So what is old is new again. In a sense this is true, but this really represents an evolution of the client server paradigm rather than a retrenchment back to the old days of the monolithic program that did everything. The key to a Rich Internet Application is striking the proper balance between behavior that should stay on the client with the behavior that rightfully belongs on the server. JavaFX is a framework that embraces the Rich Internet Application model.

Why This Book?

JavaFX is a new technology and we set out to help you get started quickly by exploring key features of JavaFX and how it should be used. We purposely did not want to do a language reference document as the language itself is fairly simple. Our main goal is to help you to quickly and productively create cool user interfaces.

This book’s primary audience is comprised of developers (of all levels) and graphic designers who need to build Rich Internet Applications. There are different types of developers and designers that this book targets:

  • Java developers who are currently building Rich Internet Applications with Java Swing
  • Java developers who are interested in learning JavaFX for future projects
  • Non-Java application developers who wish to use JavaFX for Rich Internet Application development
  • Graphic designers, animators, or motion-graphic designers who wish to use JavaFX to add special effects, animation, and sound to their creations
How to Use This Book

This book has thirteen chapters. The first four chapters cover the basics of JavaFX, how to get started, what the graphic designer’s role is, and the basic language. The next five chapters cover the advanced features you expect in a Rich Internet Application. These include basic UI design, special effects, animation, multimedia, and browser display. Chapter 10 covers using JavaFX in a Web Services architecture. Chapter 11 describes JavaFX’s interaction with the Java platform and assumes you are knowledgeable about Java. The last two chapters cover JavaFX code recipes and a complete Sudoku application.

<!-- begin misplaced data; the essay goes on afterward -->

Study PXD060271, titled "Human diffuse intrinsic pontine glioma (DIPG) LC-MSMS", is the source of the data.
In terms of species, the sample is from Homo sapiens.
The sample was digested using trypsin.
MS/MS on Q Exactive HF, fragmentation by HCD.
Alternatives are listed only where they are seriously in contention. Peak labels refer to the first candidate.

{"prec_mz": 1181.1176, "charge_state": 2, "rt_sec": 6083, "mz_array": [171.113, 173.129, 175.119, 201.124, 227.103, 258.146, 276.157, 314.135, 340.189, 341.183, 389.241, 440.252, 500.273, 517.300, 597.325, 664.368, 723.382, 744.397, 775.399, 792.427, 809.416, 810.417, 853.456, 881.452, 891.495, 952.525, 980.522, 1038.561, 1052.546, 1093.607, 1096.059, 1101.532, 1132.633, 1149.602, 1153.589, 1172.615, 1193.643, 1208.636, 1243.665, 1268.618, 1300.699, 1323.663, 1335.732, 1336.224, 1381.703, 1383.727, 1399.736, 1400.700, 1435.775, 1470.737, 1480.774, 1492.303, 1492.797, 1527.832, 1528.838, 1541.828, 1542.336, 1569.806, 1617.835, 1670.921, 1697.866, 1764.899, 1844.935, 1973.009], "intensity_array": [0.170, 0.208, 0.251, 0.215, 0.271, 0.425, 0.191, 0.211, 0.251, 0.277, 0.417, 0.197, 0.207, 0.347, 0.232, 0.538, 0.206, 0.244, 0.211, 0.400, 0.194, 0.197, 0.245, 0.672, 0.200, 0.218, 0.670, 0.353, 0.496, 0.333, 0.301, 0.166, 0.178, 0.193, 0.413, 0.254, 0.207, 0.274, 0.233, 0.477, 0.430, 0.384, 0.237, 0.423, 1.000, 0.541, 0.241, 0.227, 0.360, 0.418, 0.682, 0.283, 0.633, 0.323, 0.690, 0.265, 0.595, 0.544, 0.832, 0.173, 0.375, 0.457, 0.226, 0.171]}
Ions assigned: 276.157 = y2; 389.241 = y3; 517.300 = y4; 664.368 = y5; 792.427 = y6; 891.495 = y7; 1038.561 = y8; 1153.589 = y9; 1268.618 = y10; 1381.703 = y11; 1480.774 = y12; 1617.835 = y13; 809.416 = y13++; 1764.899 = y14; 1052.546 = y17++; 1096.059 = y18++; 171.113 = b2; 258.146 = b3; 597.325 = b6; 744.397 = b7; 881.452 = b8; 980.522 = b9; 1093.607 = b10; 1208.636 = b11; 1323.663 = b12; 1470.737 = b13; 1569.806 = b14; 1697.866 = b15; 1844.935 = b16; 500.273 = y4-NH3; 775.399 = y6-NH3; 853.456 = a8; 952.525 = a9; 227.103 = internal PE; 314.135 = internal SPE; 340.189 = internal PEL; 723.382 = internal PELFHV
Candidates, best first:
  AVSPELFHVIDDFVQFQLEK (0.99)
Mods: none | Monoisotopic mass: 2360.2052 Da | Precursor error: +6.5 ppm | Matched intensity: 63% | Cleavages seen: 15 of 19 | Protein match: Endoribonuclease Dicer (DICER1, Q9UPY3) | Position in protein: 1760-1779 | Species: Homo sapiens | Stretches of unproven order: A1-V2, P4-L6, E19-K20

Beyond the Written Page - With the expressive platform that JavaFX provides, it is hard to fully demonstrate all its capabilities on the written page. To fully appreciate all the features and capabilities that JavaFX brings, we suggest visiting the book’s Web site http://jfxbook.com. There, you can see the full color versions of the figures used throughout the book. Also at the Web site, you can run the demos in full color and experience firsthand the richness of the animations and multimedia.

We have used a building block approach with basic concepts covered first and more complex features addressed later in the book, so we suggest you read each chapter in sequential order. If you are a graphic designer, you may be more interested in Chapter 2. You can safely start there, then jump back to Chapter 1 to dig deeper into JavaFX. If you are an “über”-coder, you can safely skip Chapter 2, but we still suggest you eventually read it just to know what the “dark” side is doing. Chapter 11 assumes you have a good understanding of the Java platform and APIs. If you do not plan to comingle your Java classes with JavaFX source in your application, you can safely skip this chapter. The last two chapters show some code examples based on the foundations laid down in the earlier chapters.

Here’s the book in a nutshell:

  • Chapter 1: Getting Started. This chapter gets you set up and shows the basics of creating and running a JavaFX program.
  • Chapter 2: JavaFX for the Graphic Designer. This chapter explains how a graphic designer would use JavaFX to create JavaFX Graphical Assets.